That refers to the maximum aperture of the lens at both ends of the zoom range ie f3.5 at 18mm and f4.5 at 70mm.

joshturner 08-13-2007 7:15 PM

Nick. the f/3.5 is reffering to the rating for the maximum aperature. If you don't understand aperature it is basically like the iris in your eye. it is basically a series of blades that open and close to make the hole which the light travels through in the lens bigger or smaller. it basically allows more or less light through the lens. the smaller the number is following the "f/" the wider the lens opens. <BR> <BR>the wider the lens opens the more expensive the lens' will get. another thing is the more in-expensive lens' will have a varying maximum aperature. this mean at a focal length of say 18mm the maximum aperature is f/3.5 but as you move towards 70mm the maximum aperature will decrease to f/4.5. becasue of this you will see a lot of lens' marked f/3.5-4.5 which means f/3.5 to f/4.5 depending on focal length. <BR> <BR>the reason you want a lens to have a low number or big maximum aperature is that it allows more light in and so when you are shooting at sunset and there isnt nessecarily a lot of light to work with it will allow more light into the camera per exposure, which means it wont be as likely to underexpose. <BR> <BR>aperature is also the thing that controls depth of field the best. <BR> <BR>get a book called understanding exposure by bryan peterson. its in plain english and will teach you a heap. <BR> <BR>good luck

scott_a 08-13-2007 8:09 PM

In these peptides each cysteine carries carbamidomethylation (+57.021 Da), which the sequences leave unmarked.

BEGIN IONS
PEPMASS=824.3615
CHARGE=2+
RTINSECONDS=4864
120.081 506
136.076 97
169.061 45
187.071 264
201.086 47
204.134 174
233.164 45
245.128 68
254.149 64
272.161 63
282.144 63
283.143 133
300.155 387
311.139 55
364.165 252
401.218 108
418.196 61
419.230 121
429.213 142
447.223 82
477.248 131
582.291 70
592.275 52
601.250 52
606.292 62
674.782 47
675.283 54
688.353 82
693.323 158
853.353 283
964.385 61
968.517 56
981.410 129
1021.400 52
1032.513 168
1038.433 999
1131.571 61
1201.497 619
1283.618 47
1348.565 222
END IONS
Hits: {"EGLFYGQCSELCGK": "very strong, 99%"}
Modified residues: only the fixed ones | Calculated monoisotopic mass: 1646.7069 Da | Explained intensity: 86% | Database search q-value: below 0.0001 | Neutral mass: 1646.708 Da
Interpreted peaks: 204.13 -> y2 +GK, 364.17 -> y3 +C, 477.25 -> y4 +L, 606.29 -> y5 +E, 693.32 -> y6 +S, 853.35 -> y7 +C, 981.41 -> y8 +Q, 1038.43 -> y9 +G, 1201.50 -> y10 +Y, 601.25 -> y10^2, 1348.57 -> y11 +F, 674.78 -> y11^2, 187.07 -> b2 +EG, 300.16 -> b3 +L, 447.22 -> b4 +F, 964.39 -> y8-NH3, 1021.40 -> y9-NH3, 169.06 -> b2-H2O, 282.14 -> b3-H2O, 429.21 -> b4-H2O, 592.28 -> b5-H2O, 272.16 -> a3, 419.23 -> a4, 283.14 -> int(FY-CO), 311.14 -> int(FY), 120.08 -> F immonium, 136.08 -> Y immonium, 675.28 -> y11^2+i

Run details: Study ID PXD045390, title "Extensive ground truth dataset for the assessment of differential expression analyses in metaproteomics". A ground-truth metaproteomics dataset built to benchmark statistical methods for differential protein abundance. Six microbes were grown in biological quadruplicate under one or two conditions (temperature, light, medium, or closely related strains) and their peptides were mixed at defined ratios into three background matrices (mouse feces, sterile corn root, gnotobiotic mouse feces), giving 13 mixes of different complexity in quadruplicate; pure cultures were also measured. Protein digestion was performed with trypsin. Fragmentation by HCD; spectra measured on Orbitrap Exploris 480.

Your biggest gripe with a varying aperture is that when you are zoomed in your max aperture will be f4.5 or whatever, and then you'll zoom out and the aperture will stay at f4.5 even though you can open it up to f3.5. Then again, that's only a problem if you're gonna be shooting in manual. If you're shooting in any auto mode it'll probably open it up when possible/necessary.

richd 08-14-2007 5:31 AM

If you initially set the aperture zoomed out it will go back to that setting after you zoom in and then zoom back out, doesn't matter what mode I'm in. I only have one variable aperture lens but that's how it works on my camera. <BR> <BR>It would be a gripe if you were shooting in manual and zooming in/out a lot.

goinbigg17 08-14-2007 11:53 AM

So I found this package deal. <BR> <BR><a href="http://www.ritzcamera.com/product/SLR1160.htm?bct=t1134" target="_blank">http://www.ritzcamera.com/product/SLR1160.htm?bct=t1134</a> <BR> <BR>But from what I gather, the lenses dont seem to be the best as far as the aperature and amount of light entering. <BR> <BR>18-55mm f/3.5-5.6G ED II AF-S DX Zoom-Nikkor lens <BR> <BR>- AF-S DX Zoom-Nikkor 55-200mm f/4-5.6G ED

joshturner 08-14-2007 6:55 PM

Nick, for what you are paying that isnt terrible but the glass inst all that great, but that being said it will be great to start with and get a handle on taking better photos. <BR> <BR>you have a good focal range with those lens' and although they arent very fast or nessesarily that sharp they will serve you well untill you want to spend the money. in all honestly when it comes to glass you generally get what you pay for. <BR> <BR>buy it and get started in photography. if you love it then spend the extra cash.

mammoth 08-19-2007 9:50 PM

Some samples from a D40X with the same glass mentioned above. Newbie shooter, auto settings, first day out of the box. Looking forward to learning more. PM me for a link/pass to a gallery with more (and less compressed) shots. Feedback welcome. <BR> <BR><img src="http://www.wakeworld.com/MB/Discus/messages/87667/490799.jpg" alt="Upload"> <BR><img src="http://www.wakeworld.com/MB/Discus/messages/87667/490800.jpg" alt="Upload"> <BR><img src="http://www.wakeworld.com/MB/Discus/messages/87667/490801.jpg" alt="Upload">

caskimmer 08-20-2007 6:44 AM

I'd check out a 30D. with the 40D just announced prices are falling fast on the 30D.